Ghuman eye camp tragedy: Numbers swell, 40 traced, 20 admitted

  • Aseem Bassi, Hindustan Times, Amritsar
  • Updated: Dec 06, 2014 11:12 IST

As more elderly people blinded after surgeries during an eye camp last month at Gurdaspur’s Ghuman village continue to pour into Government Hospital here, the number is likely to go from 15 reported on Friday to 50.

For patients who have lost vision in one eye after these cataract operations, the local doctors have bad news. They say the chances of recovery are extreme low and the situation is “hopeless”. A non-government organisation (NGO) had organised the camp.

Experts from the All-India Institute of Medical Sciences (AIIMS) have contacted the local doctors and asked for pictures of the infected eyes. “We are sending them the pictures and other required inputs. It is likely that an AIIMS team will visits the patients in Amritsar on Saturday evening,” said Dr Karamjit Singh, associate professor looking after the treatment. The Union health ministry has got in touch with him.

“Nearly 20 patients are admitted already to the local eye hospital. Besides, we know about 10 in a private hospital, six at the PGI (Post Graduate Institute of Medical Education and Research, Chandigarh), and another three who came to the OPD (outpatient department) but didn’t return for follow-up,” said Dr Karamjit Singh, adding: “They all had severe infection and most had lost vision. There are chances of recovery in only four cases.”

On Thursday night, there were 11 patients from that camp in the local eye hospital; but since Friday morning, more have come in with complaints of lost vision after surgery. Replying to a query, the doctor said: “It seems surgeries were done without total equipment. These infections happens when the operating theatre or the equipment are not sterilised properly.”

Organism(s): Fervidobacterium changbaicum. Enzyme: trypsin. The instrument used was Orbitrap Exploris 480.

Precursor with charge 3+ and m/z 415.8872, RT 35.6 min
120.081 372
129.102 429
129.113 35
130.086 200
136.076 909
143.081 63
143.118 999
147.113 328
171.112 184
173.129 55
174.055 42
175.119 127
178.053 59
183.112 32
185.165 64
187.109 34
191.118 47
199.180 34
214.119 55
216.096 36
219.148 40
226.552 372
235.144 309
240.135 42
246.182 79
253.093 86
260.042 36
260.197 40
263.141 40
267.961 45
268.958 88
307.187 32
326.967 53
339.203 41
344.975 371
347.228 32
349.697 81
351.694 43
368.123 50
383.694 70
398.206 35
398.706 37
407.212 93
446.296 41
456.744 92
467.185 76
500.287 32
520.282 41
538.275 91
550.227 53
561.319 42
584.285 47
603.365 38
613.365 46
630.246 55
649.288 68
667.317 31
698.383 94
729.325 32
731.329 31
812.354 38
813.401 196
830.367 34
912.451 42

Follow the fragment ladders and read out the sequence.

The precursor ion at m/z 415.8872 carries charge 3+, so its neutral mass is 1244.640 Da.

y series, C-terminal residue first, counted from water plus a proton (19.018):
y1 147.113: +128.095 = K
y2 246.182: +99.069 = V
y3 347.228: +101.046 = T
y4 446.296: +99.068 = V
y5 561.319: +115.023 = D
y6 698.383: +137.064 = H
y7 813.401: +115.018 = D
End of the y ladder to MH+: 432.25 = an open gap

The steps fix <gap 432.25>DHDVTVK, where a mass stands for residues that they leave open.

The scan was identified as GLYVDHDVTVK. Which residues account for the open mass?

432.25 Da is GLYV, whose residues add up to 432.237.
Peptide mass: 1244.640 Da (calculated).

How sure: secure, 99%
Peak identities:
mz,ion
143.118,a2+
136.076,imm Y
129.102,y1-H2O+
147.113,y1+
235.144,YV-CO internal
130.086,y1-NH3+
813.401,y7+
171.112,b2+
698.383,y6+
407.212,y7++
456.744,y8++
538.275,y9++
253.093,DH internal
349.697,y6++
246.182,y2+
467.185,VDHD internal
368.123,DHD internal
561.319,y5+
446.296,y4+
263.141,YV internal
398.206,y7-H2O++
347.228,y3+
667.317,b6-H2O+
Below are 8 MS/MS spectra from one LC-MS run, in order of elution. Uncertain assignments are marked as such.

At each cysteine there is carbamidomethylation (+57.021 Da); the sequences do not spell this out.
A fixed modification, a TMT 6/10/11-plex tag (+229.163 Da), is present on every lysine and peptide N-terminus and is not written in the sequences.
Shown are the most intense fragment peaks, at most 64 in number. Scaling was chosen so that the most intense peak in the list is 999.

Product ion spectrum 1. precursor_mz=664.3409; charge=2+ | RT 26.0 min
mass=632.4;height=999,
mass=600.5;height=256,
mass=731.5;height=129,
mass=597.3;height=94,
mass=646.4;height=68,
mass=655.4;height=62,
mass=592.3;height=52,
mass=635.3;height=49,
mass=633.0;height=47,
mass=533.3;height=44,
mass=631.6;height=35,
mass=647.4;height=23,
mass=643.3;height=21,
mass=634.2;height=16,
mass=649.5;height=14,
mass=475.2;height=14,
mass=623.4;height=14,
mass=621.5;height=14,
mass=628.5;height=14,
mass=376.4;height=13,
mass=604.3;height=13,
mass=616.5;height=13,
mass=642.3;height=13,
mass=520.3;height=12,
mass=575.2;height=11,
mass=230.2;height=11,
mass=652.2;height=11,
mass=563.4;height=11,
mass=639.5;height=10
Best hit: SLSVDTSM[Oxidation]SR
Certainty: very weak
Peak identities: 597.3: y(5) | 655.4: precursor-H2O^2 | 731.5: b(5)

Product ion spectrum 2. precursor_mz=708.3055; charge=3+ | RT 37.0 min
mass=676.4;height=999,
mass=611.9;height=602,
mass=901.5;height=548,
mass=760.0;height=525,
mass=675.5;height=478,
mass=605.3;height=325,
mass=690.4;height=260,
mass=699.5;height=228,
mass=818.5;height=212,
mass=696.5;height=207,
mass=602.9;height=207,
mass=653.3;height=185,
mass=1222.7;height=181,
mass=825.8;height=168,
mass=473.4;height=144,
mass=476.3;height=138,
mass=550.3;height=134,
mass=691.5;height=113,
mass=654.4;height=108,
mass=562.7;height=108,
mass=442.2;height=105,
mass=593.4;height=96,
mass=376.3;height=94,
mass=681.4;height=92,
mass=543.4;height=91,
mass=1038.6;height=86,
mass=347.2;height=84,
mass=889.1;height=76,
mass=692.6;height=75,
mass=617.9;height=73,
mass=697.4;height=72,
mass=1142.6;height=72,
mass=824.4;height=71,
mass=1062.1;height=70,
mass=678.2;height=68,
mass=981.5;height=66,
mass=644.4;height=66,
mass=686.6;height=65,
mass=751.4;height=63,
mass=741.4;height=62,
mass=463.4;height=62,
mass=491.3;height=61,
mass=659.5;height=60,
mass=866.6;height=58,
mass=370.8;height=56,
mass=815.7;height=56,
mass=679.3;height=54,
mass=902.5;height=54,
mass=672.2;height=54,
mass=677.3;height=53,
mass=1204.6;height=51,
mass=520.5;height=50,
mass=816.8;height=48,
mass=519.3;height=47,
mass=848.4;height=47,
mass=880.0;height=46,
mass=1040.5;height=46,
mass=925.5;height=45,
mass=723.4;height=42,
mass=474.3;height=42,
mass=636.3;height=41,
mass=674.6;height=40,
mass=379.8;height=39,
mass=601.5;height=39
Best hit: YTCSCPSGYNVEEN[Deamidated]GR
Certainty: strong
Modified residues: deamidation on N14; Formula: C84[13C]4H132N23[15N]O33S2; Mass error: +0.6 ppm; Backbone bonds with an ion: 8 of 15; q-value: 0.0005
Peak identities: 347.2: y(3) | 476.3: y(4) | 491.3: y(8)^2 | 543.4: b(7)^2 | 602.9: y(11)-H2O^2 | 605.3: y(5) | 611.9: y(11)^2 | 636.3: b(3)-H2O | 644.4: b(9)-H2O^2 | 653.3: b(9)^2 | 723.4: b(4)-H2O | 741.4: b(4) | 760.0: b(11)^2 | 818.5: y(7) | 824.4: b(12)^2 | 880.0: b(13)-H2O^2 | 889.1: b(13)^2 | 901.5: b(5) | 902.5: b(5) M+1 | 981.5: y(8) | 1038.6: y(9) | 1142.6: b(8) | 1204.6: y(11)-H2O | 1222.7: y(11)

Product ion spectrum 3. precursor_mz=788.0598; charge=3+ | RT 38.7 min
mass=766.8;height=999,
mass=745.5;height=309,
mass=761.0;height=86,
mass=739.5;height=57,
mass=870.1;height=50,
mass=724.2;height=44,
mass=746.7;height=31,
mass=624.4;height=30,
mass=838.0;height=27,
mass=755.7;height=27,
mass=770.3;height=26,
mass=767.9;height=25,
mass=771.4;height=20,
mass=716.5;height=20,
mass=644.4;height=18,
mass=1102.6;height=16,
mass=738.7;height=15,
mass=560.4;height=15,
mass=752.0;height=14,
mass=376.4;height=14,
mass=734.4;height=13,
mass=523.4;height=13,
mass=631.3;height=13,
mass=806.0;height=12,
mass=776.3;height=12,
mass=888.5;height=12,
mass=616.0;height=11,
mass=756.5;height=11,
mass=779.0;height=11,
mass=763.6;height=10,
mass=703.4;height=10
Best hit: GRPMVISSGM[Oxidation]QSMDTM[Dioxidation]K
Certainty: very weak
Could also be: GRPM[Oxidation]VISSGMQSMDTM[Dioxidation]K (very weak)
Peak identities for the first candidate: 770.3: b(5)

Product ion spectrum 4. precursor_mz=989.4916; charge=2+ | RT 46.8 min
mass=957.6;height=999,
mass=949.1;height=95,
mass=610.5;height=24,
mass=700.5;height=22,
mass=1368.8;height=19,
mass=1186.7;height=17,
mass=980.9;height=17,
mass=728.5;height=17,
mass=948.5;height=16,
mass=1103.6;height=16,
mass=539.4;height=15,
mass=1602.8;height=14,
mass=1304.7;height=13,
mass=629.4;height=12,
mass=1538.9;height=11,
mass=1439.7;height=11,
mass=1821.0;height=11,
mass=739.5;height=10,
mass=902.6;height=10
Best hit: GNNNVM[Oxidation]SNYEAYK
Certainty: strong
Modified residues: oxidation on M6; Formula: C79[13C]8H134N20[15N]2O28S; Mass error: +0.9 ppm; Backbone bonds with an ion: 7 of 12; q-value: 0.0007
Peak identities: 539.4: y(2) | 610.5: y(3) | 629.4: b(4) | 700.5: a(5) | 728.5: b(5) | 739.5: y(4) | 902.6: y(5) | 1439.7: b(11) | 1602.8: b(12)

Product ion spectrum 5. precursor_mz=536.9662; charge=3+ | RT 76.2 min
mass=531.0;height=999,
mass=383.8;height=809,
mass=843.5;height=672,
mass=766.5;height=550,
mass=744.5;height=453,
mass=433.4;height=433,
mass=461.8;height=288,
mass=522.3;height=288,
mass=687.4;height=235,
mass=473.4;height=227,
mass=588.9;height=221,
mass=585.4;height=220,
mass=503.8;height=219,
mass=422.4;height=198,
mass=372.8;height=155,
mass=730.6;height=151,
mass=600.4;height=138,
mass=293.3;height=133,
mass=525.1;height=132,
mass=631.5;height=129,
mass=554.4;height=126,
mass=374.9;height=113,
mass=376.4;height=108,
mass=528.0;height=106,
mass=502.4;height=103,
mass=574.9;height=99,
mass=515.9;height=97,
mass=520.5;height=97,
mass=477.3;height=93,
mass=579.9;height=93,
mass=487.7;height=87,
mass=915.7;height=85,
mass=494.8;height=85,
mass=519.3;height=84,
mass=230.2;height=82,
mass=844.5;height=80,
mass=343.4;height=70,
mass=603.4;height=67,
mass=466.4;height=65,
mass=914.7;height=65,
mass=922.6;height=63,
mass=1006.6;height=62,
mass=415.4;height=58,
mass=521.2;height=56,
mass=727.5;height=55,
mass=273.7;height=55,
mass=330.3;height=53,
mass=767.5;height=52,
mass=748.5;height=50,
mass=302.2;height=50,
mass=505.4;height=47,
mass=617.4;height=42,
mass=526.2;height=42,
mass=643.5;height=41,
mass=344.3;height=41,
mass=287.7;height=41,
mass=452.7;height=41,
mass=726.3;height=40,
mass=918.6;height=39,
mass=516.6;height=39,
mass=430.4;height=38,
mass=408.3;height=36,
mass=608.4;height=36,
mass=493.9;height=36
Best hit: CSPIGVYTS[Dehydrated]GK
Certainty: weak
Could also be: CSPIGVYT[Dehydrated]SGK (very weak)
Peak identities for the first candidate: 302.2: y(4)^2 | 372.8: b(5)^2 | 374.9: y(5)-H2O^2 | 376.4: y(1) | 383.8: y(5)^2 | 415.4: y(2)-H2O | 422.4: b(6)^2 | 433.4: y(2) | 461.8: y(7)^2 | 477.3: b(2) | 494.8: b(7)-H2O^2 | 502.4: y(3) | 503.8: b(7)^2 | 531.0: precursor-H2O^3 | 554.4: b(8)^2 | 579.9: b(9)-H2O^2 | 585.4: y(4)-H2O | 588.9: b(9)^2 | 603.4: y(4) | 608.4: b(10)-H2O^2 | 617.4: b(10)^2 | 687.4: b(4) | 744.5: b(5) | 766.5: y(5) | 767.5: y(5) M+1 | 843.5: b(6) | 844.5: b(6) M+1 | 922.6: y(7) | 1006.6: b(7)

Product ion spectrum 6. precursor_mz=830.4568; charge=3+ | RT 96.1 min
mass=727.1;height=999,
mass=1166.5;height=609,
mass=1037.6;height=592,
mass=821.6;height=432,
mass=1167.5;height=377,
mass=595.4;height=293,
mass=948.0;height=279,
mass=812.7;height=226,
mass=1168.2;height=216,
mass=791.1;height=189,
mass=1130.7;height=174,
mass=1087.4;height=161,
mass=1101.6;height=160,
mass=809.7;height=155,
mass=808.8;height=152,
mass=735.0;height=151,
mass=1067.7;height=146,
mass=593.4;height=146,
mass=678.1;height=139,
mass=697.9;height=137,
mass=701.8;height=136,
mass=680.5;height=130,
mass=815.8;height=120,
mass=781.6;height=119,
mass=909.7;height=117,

Reports have been called in from the private hospitals the patients had approached.

New patients

Pritam Singh, 70, is one of the new patients, admitted to the hospital on Friday morning. He is from Gaggomahal village, where the damage is maximum. “The surgeries were done at night and we were sent home in the morning. Many from my village were there and now most have lost eyesight,” he said.

Another new patient is Sulakhan Singh, 50, who claims there might be 50 more people who had gone blind. “Many had the infection. We are in a big trouble and the government should help us,” he said. By his account, the patients were packed in a bus in November and sent to Ghuman’s Guru Nanak Hospital, where the surgeries were done.
Patients complained of pain and swelling, starting seven day days after the surgeries on November 4. “Before they reached us, a lot of time was lost,” said Dr Karamjit Singh.

A patient held the admission slip of SKM Netra Chikitsalya, Mathura (Uttar Pradesh), the NGO that is alleged to have held the camp along with others. “We’ll check what its exact role was but the Gurdaspur police have registered a case against it,” said deputy commissioner Ravi Bhagat. The patients had tried many hospitals, some more than twice, before activists of Kisan Sangharsh Samiti brought them to Amritsar deputy commissioner Ravi Bhagat a couple of days ago.

Search for more

At the hospital, the deputy commissioner said the administration had sent teams to Gaggomahal and the adjoining areas to find more patients. “We will provide them will treatment and the financial help (`1 lakh each) that the Punjab chief minister has announced,” said the DC.

The Gurdaspur administration has been asked to register cases against whoever organised this camp without permission. State medical education minister Anil Joshi also visited the hospital and assured the patients of help.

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